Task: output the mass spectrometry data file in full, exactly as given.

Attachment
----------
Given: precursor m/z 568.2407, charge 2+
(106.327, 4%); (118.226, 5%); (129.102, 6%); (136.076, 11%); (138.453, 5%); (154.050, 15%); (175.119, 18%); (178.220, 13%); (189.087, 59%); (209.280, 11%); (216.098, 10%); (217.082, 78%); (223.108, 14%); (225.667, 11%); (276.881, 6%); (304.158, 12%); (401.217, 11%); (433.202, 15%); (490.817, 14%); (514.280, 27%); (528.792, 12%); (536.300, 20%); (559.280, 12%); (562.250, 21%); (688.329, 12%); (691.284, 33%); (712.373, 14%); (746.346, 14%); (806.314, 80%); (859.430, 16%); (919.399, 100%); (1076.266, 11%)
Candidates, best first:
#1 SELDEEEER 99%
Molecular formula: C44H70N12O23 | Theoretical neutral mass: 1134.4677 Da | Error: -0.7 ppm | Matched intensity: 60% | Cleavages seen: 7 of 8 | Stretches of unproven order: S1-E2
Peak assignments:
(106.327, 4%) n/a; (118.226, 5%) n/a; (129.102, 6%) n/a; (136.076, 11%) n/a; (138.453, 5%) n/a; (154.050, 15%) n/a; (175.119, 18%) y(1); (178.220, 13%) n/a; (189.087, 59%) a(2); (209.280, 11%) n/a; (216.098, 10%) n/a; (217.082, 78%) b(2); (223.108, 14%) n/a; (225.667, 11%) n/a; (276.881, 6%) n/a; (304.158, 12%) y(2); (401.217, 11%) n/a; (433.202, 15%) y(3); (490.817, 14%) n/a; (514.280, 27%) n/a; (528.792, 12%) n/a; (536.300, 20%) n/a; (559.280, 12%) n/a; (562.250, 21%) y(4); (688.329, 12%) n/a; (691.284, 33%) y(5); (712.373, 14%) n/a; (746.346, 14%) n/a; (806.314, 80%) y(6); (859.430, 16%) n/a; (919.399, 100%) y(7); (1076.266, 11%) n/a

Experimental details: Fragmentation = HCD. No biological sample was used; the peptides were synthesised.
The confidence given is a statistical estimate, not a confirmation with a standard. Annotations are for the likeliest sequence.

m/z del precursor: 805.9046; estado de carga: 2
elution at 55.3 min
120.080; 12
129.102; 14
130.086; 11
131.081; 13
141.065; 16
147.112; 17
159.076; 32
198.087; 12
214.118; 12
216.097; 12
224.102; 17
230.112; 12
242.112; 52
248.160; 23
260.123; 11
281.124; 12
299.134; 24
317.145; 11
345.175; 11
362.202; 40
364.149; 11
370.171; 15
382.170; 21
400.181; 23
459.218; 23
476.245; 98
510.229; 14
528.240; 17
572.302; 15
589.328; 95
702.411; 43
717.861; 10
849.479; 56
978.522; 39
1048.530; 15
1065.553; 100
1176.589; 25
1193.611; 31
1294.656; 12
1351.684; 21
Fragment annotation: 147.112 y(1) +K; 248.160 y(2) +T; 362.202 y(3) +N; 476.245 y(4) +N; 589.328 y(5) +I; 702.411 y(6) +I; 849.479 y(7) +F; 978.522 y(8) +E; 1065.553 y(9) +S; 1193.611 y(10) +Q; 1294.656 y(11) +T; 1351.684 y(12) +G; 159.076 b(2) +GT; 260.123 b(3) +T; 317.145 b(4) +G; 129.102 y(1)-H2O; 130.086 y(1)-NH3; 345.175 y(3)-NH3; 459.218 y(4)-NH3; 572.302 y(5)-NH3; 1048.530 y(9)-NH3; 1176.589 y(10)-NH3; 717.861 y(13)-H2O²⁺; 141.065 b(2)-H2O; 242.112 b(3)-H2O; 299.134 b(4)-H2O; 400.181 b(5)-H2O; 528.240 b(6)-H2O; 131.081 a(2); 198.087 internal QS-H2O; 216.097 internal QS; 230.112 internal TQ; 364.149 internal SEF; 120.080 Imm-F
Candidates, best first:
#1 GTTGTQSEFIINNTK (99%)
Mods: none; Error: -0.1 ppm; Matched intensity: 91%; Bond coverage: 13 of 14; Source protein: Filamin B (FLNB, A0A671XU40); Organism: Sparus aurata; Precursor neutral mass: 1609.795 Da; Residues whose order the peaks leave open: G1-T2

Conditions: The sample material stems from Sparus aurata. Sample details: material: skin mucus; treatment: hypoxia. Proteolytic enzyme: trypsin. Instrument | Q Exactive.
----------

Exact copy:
Given: precursor m/z 568.2407, charge 2+
(106.327, 4%); (118.226, 5%); (129.102, 6%); (136.076, 11%); (138.453, 5%); (154.050, 15%); (175.119, 18%); (178.220, 13%); (189.087, 59%); (209.280, 11%); (216.098, 10%); (217.082, 78%); (223.108, 14%); (225.667, 11%); (276.881, 6%); (304.158, 12%); (401.217, 11%); (433.202, 15%); (490.817, 14%); (514.280, 27%); (528.792, 12%); (536.300, 20%); (559.280, 12%); (562.250, 21%); (688.329, 12%); (691.284, 33%); (712.373, 14%); (746.346, 14%); (806.314, 80%); (859.430, 16%); (919.399, 100%); (1076.266, 11%)
Candidates, best first:
#1 SELDEEEER 99%
Molecular formula: C44H70N12O23 | Theoretical neutral mass: 1134.4677 Da | Error: -0.7 ppm | Matched intensity: 60% | Cleavages seen: 7 of 8 | Stretches of unproven order: S1-E2
Peak assignments:
(106.327, 4%) n/a; (118.226, 5%) n/a; (129.102, 6%) n/a; (136.076, 11%) n/a; (138.453, 5%) n/a; (154.050, 15%) n/a; (175.119, 18%) y(1); (178.220, 13%) n/a; (189.087, 59%) a(2); (209.280, 11%) n/a; (216.098, 10%) n/a; (217.082, 78%) b(2); (223.108, 14%) n/a; (225.667, 11%) n/a; (276.881, 6%) n/a; (304.158, 12%) y(2); (401.217, 11%) n/a; (433.202, 15%) y(3); (490.817, 14%) n/a; (514.280, 27%) n/a; (528.792, 12%) n/a; (536.300, 20%) n/a; (559.280, 12%) n/a; (562.250, 21%) y(4); (688.329, 12%) n/a; (691.284, 33%) y(5); (712.373, 14%) n/a; (746.346, 14%) n/a; (806.314, 80%) y(6); (859.430, 16%) n/a; (919.399, 100%) y(7); (1076.266, 11%) n/a

Experimental details: Fragmentation = HCD. No biological sample was used; the peptides were synthesised.
The confidence given is a statistical estimate, not a confirmation with a standard. Annotations are for the likeliest sequence.

m/z del precursor: 805.9046; estado de carga: 2
elution at 55.3 min
120.080; 12
129.102; 14
130.086; 11
131.081; 13
141.065; 16
147.112; 17
159.076; 32
198.087; 12
214.118; 12
216.097; 12
224.102; 17
230.112; 12
242.112; 52
248.160; 23
260.123; 11
281.124; 12
299.134; 24
317.145; 11
345.175; 11
362.202; 40
364.149; 11
370.171; 15
382.170; 21
400.181; 23
459.218; 23
476.245; 98
510.229; 14
528.240; 17
572.302; 15
589.328; 95
702.411; 43
717.861; 10
849.479; 56
978.522; 39
1048.530; 15
1065.553; 100
1176.589; 25
1193.611; 31
1294.656; 12
1351.684; 21
Fragment annotation: 147.112 y(1) +K; 248.160 y(2) +T; 362.202 y(3) +N; 476.245 y(4) +N; 589.328 y(5) +I; 702.411 y(6) +I; 849.479 y(7) +F; 978.522 y(8) +E; 1065.553 y(9) +S; 1193.611 y(10) +Q; 1294.656 y(11) +T; 1351.684 y(12) +G; 159.076 b(2) +GT; 260.123 b(3) +T; 317.145 b(4) +G; 129.102 y(1)-H2O; 130.086 y(1)-NH3; 345.175 y(3)-NH3; 459.218 y(4)-NH3; 572.302 y(5)-NH3; 1048.530 y(9)-NH3; 1176.589 y(10)-NH3; 717.861 y(13)-H2O²⁺; 141.065 b(2)-H2O; 242.112 b(3)-H2O; 299.134 b(4)-H2O; 400.181 b(5)-H2O; 528.240 b(6)-H2O; 131.081 a(2); 198.087 internal QS-H2O; 216.097 internal QS; 230.112 internal TQ; 364.149 internal SEF; 120.080 Imm-F
Candidates, best first:
#1 GTTGTQSEFIINNTK (99%)
Mods: none; Error: -0.1 ppm; Matched intensity: 91%; Bond coverage: 13 of 14; Source protein: Filamin B (FLNB, A0A671XU40); Organism: Sparus aurata; Precursor neutral mass: 1609.795 Da; Residues whose order the peaks leave open: G1-T2

Conditions: The sample material stems from Sparus aurata. Sample details: material: skin mucus; treatment: hypoxia. Proteolytic enzyme: trypsin. Instrument | Q Exactive.